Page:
The Mississippi Legislature on Tuesday started its three-month session with plenty of issues to consider.
Lawmakers could debate creating a lottery. They could try to rewrite a school funding formula. They could seek a long-term plan to pay for highway construction.
Mississippi is one of six states without a lottery. House Speaker Philip Gunn and Lt. Gov. Tate Reeves both oppose creating one, but the Republican leaders have acknowledged that many legislators would like to vote on the issue.
“I do not believe it is the huge revenue increase that some have said it would be,” Reeves told reporters Tuesday. “Because I think what you would see is some folks that are spending 100 percent of their disposable income … rather than just going to the grocery store and buying a Coke or buying a pack of Nabs, they would instead go and buy lottery tickets.”
In a separate interview Tuesday, Gunn said his top priorities are rewriting Mississippi’s public school funding formula, finding more money for roads and bridges, and reauthorizing the state’s Medicaid program.
“We want to find a formula that is predictable, that is understandable, that is reliable,” Gunn said the proposed overhaul of the $2 billion-plus school funding formula.
Gunn said a bill was being drafted that would resemble many of the recommendations of EdBuild, a New Jersey-based nonprofit group that made suggestions last year at the behest of Republican leaders.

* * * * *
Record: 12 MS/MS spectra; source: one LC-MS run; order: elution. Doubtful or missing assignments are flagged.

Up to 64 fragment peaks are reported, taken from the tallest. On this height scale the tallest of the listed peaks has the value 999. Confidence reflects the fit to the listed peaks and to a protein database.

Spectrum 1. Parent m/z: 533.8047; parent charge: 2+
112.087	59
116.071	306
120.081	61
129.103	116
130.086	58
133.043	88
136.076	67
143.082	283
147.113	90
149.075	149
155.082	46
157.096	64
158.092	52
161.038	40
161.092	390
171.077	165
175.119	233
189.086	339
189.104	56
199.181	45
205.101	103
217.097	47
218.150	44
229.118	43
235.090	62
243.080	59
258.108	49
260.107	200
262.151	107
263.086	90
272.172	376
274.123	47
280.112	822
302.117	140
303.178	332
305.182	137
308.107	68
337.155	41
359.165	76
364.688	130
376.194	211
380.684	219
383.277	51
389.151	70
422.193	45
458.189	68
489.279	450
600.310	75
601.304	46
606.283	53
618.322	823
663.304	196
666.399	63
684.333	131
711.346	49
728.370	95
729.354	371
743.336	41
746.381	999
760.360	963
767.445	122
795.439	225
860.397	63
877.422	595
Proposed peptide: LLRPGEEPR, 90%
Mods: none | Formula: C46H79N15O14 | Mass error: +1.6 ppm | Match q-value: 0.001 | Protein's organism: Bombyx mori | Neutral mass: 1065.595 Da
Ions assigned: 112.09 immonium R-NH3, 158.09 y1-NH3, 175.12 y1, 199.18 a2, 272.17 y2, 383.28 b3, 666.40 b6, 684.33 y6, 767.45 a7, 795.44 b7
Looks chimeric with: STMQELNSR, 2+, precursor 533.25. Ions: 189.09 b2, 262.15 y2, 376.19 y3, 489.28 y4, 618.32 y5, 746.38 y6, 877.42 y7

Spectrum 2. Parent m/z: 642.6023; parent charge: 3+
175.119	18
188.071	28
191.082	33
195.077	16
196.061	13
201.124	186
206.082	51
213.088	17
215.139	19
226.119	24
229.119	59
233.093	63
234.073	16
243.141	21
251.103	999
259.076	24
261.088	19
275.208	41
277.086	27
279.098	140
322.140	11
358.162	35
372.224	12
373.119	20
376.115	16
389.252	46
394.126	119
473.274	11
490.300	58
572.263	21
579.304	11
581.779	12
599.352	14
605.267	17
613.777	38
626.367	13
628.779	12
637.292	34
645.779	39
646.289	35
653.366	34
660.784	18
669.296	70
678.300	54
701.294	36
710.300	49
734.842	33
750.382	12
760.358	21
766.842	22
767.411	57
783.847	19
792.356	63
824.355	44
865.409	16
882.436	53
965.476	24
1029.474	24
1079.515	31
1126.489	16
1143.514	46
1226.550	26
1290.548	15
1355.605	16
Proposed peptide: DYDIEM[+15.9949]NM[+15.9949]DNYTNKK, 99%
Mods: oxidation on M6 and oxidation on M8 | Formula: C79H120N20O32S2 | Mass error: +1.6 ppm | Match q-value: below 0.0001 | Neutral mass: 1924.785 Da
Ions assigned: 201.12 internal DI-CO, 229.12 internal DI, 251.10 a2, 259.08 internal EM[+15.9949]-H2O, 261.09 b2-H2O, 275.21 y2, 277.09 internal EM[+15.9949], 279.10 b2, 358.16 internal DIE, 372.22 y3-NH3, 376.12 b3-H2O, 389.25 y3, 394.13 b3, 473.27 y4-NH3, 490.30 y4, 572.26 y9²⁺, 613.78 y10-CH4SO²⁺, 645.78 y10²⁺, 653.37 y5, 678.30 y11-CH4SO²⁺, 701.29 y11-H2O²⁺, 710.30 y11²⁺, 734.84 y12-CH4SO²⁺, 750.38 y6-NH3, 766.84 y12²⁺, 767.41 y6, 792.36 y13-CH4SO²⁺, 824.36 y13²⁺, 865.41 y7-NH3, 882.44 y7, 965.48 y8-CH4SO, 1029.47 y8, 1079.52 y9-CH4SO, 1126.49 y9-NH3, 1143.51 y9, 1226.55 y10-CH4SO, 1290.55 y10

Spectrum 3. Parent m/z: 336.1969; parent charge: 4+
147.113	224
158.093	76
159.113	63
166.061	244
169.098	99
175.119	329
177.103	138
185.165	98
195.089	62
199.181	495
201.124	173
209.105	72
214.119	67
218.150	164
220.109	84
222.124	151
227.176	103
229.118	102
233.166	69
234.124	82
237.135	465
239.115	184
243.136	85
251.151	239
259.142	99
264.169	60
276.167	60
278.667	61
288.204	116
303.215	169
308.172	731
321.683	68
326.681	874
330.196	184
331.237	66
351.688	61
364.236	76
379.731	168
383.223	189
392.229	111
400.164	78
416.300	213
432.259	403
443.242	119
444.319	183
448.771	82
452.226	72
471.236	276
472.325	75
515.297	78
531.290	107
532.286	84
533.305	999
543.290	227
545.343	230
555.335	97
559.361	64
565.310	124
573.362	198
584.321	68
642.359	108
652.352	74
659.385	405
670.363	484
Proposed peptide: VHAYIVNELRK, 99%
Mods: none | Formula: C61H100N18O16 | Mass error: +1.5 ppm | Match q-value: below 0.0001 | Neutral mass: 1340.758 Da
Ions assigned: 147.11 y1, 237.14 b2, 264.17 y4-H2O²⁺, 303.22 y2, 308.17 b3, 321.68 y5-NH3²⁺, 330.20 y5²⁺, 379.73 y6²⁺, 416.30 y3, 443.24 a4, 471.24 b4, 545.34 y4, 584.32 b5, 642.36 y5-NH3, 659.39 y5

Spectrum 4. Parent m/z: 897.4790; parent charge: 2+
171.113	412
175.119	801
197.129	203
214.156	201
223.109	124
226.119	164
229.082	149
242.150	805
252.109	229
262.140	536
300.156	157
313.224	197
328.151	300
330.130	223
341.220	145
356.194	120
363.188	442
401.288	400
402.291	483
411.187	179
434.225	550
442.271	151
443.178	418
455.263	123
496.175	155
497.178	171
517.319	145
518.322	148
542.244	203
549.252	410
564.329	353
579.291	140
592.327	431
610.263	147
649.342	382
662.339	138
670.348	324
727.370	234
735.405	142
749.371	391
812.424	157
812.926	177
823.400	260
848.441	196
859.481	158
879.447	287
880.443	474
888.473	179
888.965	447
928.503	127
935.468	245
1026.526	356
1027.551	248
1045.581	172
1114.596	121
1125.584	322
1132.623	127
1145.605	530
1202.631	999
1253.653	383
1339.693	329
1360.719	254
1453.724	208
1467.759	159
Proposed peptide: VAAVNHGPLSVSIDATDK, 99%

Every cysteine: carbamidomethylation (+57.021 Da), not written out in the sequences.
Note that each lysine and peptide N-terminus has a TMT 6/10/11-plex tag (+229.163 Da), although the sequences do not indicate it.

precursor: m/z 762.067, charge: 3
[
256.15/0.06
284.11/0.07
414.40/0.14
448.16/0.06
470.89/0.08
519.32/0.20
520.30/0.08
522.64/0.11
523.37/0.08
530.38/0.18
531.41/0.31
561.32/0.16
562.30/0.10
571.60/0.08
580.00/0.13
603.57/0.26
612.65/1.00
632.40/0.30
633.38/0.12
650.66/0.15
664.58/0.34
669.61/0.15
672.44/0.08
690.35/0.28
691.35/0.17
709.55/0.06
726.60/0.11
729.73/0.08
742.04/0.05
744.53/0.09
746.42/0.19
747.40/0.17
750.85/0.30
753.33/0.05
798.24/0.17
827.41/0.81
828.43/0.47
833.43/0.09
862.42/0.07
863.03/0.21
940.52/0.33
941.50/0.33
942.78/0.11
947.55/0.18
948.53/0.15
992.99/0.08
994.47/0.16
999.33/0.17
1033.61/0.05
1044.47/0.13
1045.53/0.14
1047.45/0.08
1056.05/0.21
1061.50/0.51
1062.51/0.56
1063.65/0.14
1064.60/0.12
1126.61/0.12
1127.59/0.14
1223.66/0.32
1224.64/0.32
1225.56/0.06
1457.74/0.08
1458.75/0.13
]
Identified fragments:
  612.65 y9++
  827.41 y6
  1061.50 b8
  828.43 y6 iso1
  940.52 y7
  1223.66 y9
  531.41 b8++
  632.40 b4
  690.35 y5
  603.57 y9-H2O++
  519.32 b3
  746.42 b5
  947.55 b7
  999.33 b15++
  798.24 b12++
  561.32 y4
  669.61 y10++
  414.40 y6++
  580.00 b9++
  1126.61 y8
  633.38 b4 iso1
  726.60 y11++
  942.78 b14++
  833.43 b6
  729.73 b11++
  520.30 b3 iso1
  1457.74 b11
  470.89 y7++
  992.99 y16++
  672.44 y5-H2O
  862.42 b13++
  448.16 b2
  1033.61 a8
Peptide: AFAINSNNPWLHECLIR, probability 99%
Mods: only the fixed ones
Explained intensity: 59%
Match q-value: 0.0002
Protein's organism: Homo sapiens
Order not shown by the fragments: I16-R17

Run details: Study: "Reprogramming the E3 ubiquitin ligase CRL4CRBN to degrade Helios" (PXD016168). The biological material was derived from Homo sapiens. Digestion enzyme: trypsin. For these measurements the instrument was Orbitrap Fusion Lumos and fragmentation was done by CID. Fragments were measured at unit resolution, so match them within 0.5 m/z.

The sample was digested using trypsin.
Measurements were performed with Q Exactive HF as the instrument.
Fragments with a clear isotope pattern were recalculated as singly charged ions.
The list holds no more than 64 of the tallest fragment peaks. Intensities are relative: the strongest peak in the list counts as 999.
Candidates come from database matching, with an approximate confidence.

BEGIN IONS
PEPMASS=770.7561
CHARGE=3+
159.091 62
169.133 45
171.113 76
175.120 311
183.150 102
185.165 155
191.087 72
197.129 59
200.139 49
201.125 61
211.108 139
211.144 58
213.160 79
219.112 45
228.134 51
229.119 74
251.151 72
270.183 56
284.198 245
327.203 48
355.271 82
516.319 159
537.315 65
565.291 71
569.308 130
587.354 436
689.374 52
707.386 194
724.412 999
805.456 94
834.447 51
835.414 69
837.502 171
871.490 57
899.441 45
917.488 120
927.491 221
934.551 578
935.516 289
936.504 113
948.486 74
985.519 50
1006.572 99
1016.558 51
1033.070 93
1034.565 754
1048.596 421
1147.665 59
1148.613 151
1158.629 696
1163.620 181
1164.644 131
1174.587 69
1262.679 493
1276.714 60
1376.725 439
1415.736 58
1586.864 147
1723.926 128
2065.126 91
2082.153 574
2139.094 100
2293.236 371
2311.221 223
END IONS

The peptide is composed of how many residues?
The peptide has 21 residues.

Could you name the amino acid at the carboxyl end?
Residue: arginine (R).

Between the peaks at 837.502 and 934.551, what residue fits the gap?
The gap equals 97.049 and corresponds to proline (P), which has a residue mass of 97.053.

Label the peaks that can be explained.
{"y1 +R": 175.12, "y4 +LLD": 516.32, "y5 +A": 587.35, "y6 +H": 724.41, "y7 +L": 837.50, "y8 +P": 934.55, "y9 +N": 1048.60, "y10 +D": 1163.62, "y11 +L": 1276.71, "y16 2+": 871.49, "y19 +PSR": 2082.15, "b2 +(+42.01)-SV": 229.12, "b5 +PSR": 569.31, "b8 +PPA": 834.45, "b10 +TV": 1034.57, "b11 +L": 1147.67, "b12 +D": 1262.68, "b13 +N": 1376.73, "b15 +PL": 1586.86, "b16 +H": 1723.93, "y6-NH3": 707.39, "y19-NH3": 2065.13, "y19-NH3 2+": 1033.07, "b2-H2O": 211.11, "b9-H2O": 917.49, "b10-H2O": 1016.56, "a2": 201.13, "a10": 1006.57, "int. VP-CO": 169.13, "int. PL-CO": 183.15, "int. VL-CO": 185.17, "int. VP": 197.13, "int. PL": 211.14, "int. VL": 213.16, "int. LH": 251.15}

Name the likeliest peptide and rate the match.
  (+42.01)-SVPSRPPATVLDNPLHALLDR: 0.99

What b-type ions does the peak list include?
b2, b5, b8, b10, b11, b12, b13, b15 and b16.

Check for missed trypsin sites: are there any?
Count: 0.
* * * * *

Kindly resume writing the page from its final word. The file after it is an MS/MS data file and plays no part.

The current funding formula, called the Mississippi Adequate Education Program, was put into law in 1997. It is intended to give each school district enough money to meet midlevel education standards, but legislators have only fully funded it two years.
Democratic Sen. Hob Bryan of Amory, who helped write the current formula, said legislators back then conducted committee meetings that were open to the public. He said the process this time is secretive.
“The fact that this has been going on now for more than a year and it’s still taking place in secret ought to absolutely terrify everybody who cares about public education in the state of Mississippi,” Bryan said Tuesday.
This is the second year of a four-year term. Republicans continue holding a supermajority in both the House and the Senate, after special elections to fill seats of legislators who left.
The GOP gained one Senate seat when Democrat Bill Stone of Holly Springs departed and a Republican, Neil Whaley of Potts Camp, was elected.
Republican Sen. Joel Carter of Harrison County was inaugurated Tuesday to succeed Sean Tindell of Gulfport, who was appointed to a nonpartisan judicial post.
Other new lawmakers were sworn in after winning special elections in 2017. Their elections did not change the partisan balance of power.
One seat remains open because Republican Rep. John Moore of Brandon resigned in early December. A special election is Feb. 20.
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